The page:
Many career women fail to advance themselves because they fear taking risks, according to speakers presenting during a panel discussion at a conference for professional women in New York City on Friday.

Organized by the National Association of Professional Women at the Sheraton New Times Square Hotel, the speakers – nearly all chief executives at their respective companies – were among a host of luminaries who have achieved business success. The keynote speakers included Huffington Post Media Group President and Chief Executive Ariana Huffington; Martha Stewart, founder of Martha Stewart Living Omnimedia; and Star Jones, an attorney and NAPW’s national spokeswoman. 

NAPW panelists“Fear prevents us from doing so many things in life,” said Johnson Publishing CEO Desiree Rogers, a speaker on the panel. “We all have to dig deep to understand who we are. You can’t be afraid to pursue what you really want. You can’t fear rejection.”

Boom! Social CEO Kim Garst agreed. “Too often we let fear hold us back,” she said. “You only fail when you quit – when you give up on yourself.”

A common impediment for women seeking to advance themselves professionally in the workplace is a fear or unwillingness to “toot their horn” to their superiors. MORE Magazine Editor in Chief Lesley Jane Seymour said that she was naive in believing that she could get ahead at Vogue magazine, her former employer, by simply doing a good job. To get noticed, she said, you have to take risks and “put yourself out there.”

Another focus during the one-hour panel discussion was a recently published book that is getting much media buzz: “Lean In,” authored by Facebook Chief Operating Officer Sheryl Sandberg. Turning to the panelists, NAPW National Spokeswoman Star Jones asked how they “lean in” or endeavor to “empower themselves” in the workplace.

Uniworld Group Chairman and CEO Monique Nelson said she sought a job as as an executive assistant to a CEO, a position that gave her a bird’s-eye view of the skills required to exercise leadership at the top of the corporate hierarchy.

Johnson Publishing’s Rogers added that, four decades after women began entering the workforce in large numbers, they’ve earned the “divine right” to reshape the corporate culture to one that allows women to pursue more varied ways to succeed in the workplace. A single “cookie-cutter” approach – for example, one that insists that women forgo raising children or spending quality time with their families to advance professionally – is no longer acceptable.

Boom! Social’s Garst added that women should believe in the “power of the possible” and therefore not limit their career ambitions to preconceived notions about their skills and abilities.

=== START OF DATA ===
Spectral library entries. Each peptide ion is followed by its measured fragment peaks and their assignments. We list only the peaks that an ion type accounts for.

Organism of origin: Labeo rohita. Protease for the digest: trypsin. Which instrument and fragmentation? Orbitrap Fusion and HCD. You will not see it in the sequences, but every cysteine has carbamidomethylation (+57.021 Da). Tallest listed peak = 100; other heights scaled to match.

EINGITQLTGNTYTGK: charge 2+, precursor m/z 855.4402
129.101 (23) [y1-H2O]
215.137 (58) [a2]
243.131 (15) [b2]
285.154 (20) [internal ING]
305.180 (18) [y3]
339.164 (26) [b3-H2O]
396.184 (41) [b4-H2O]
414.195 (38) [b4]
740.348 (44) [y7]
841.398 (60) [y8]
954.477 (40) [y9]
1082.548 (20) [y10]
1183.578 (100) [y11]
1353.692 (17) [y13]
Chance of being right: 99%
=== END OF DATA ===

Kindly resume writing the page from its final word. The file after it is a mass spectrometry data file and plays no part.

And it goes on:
The panelists agreed that social media like Facebook, Twitter and LinkedIn are powerful tools with which to build both personal and corporate brands, as well as to advance professionally. But they cautioned that users need to be careful about using such online forums appropriately.

“Don’t put anything on social media that you wouldn’t want your grandmother to see,” said Garst. “These communications live online forever.”

MORE Magazine’s Seymour noted also that users should take time to consider how and whether to post on such public forums. To that end, added Star, users should consider whether social media communications:

  1. Require a response;
  2. Require a response from you; and
  3. Require an immediate response.

Something else to consider is the often fine line that separates business and personal online communications. When in doubt, said Seymour, consult with your employer to determine what messages are appropriate for professional purposes.

Uniworld’s Nelson added that communications, whether conducted through social media or in-person, must be consistent and truthful as to actions, intentions and purpose in order to build and strengthen one’s corporate brand.

“It’s all about you and your integrity,” she said. If you’re authentic, then you’ll connect with others. Honesty is still the best policy.”

When asked how they balance the demands of their personal and work lives, the panelists concurred that it’s not possible to fully devote oneself to one or the other at all times, as trade-offs inevitably occur.

“It’s an impossible dream to believe you can have everything you want professionally and personally at all times,” said Seymour. “There are times when you’ll have to lean back.”

Uniworld’s Nelson observed, however, that any resulting harm professionally will be lessoned if your employer is more supportive of solutions that address work-life issues.

“I’m now pregnant and so my staff will now have to communicate with me via Skype,” she said. “As my company’s CEO, I dictate the corporate culture, and I want it to be family-friendly. I have to set an example.”